CIOT urges Govt to delay capital gains tax changes

The Chartered Institute of Taxation (CIOT) has called on the Government to consider delaying changes to capital gains tax rules in relation to home sales, to take account of the impact of COVID-19 on the property market.

The measure is included in the current Finance Bill, which will begins its committee stage in the House of Commons on Thursday 4 June.
Private Residence Relief (PRR) enables most owner occupiers to sell their properties without being liable for capital gains tax on any rise in their property’s value since the property was bought. The CIOT stated that final period exemption means that, under the law currently in place, people do not pay capital gains tax on gains made in the final 18 months of ownership, even if it was not their main residence during that period.

The Finance Bill aims to reduce that period, backdated to take effect from 6 April 2020, to the final nine months of ownership for most people – though the existing 36-month period for disabled people or those in a care home is retained.
The CIOT has indicated it is concerned that the evidence used by the Treasury for this reduction in the final period exemption arose before the current COVID-19 pandemic brought the property market to a near standstill. The Institute suggested its average selling time of approximately four and a half months may no longer be realistic.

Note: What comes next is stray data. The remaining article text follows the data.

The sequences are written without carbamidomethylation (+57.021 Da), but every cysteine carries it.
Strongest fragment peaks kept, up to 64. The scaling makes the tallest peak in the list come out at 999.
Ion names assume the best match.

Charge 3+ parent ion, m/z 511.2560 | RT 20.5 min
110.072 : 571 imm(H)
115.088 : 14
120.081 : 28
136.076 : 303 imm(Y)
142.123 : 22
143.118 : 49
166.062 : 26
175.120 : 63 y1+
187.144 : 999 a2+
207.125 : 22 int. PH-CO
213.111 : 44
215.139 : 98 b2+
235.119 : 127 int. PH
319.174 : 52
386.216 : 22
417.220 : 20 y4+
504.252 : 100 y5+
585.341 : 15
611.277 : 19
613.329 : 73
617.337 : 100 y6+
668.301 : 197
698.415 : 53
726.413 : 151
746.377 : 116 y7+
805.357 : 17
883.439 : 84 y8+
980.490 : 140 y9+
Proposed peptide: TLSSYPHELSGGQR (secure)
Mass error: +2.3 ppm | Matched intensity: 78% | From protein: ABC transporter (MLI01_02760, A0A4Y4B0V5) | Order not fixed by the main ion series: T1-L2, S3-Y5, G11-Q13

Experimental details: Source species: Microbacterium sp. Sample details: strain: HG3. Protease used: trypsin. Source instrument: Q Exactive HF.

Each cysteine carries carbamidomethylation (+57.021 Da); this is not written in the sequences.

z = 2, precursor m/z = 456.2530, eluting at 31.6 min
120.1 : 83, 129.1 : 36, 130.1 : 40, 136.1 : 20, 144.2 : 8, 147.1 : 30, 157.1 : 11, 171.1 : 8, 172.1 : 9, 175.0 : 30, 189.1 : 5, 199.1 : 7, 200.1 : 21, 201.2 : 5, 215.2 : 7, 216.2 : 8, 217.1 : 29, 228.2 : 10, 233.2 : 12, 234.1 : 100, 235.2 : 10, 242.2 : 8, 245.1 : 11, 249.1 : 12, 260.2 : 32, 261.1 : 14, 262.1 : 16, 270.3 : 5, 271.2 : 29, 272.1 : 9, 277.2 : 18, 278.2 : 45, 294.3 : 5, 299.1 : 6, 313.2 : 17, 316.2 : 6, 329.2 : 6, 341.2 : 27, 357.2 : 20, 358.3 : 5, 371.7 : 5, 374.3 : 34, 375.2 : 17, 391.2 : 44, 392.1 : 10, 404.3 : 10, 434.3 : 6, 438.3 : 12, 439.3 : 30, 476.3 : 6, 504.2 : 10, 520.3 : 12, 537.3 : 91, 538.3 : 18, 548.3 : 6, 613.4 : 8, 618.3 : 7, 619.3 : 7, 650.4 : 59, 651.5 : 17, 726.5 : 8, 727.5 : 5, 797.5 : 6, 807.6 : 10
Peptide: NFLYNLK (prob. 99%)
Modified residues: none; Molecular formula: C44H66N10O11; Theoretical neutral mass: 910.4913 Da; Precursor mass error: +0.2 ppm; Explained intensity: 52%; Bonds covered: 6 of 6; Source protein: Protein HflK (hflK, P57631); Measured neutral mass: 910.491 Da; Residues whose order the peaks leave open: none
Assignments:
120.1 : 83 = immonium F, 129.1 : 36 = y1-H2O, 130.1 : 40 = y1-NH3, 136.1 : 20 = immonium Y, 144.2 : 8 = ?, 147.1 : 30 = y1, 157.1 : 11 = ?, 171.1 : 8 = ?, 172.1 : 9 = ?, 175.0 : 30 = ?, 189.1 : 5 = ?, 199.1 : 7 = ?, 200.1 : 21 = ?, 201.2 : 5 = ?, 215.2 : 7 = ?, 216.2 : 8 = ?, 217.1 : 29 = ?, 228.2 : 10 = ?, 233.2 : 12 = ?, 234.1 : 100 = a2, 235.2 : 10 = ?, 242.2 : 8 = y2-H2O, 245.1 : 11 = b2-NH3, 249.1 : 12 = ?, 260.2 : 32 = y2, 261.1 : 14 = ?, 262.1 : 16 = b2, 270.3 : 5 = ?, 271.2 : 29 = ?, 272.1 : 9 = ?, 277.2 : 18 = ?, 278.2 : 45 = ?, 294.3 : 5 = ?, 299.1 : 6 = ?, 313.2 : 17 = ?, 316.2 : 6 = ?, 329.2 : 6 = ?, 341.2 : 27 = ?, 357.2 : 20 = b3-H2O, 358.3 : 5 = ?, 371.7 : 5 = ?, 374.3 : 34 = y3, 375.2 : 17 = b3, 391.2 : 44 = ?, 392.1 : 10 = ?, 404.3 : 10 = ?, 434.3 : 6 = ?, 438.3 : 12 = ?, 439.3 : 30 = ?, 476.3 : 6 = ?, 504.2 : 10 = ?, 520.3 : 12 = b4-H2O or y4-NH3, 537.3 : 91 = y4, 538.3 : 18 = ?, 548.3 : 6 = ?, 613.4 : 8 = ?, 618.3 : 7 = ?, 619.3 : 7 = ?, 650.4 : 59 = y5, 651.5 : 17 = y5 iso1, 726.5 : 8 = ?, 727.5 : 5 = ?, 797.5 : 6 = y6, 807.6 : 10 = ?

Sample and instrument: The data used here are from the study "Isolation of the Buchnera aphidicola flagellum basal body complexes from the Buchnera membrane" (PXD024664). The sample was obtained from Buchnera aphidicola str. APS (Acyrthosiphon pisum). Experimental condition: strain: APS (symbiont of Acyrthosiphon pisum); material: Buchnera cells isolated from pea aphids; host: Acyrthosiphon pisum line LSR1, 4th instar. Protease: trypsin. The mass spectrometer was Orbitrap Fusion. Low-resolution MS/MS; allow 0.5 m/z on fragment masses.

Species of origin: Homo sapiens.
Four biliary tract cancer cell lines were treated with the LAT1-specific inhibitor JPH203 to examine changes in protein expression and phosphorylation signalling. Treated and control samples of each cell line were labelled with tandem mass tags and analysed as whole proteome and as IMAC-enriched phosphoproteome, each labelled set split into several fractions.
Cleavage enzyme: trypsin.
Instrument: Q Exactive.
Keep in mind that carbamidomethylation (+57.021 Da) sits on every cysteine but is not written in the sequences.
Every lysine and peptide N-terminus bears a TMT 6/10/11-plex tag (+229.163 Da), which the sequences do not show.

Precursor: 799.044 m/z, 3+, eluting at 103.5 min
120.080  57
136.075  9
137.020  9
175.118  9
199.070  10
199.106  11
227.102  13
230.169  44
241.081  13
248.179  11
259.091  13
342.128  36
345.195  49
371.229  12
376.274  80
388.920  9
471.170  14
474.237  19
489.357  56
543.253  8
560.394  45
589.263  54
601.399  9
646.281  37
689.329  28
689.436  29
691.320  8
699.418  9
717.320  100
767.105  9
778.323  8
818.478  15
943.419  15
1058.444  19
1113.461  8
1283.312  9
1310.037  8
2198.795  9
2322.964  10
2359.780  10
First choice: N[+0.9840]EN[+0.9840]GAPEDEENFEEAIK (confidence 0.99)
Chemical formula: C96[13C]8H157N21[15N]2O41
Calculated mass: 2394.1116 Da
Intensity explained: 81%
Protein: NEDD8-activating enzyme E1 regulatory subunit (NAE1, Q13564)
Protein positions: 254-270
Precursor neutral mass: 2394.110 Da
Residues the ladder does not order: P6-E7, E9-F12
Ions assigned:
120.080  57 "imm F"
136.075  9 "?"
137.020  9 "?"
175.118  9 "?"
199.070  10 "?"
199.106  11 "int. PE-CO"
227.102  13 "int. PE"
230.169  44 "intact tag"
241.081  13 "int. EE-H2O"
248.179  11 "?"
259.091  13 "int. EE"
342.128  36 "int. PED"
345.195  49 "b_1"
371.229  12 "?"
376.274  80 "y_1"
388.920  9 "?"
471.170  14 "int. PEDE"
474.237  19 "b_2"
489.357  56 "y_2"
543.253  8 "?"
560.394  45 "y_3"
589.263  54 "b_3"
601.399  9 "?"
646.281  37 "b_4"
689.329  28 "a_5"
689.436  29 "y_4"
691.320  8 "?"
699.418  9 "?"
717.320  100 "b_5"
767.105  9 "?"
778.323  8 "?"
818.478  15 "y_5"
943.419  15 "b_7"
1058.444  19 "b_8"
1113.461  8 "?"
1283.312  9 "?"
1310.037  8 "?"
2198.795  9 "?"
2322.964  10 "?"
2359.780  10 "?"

Chair of the CIOT’s Property Taxes Committee, Marc Selby, commented: “We applaud the Government’s desire to better target a tax exemption – we think all reliefs should be regularly reviewed – but is now really the right time to be making this change to this relief?
“We are concerned that the original assumption of an average time of four and a half months for selling a property is out of touch with the reality of the property market today because of the impact of COVID-19.

“We strongly suggest that the original evidence base needs review and that consideration should be given to delaying the squeeze in the final period exemption until the impact of COVID-19 on the property market is better understood.”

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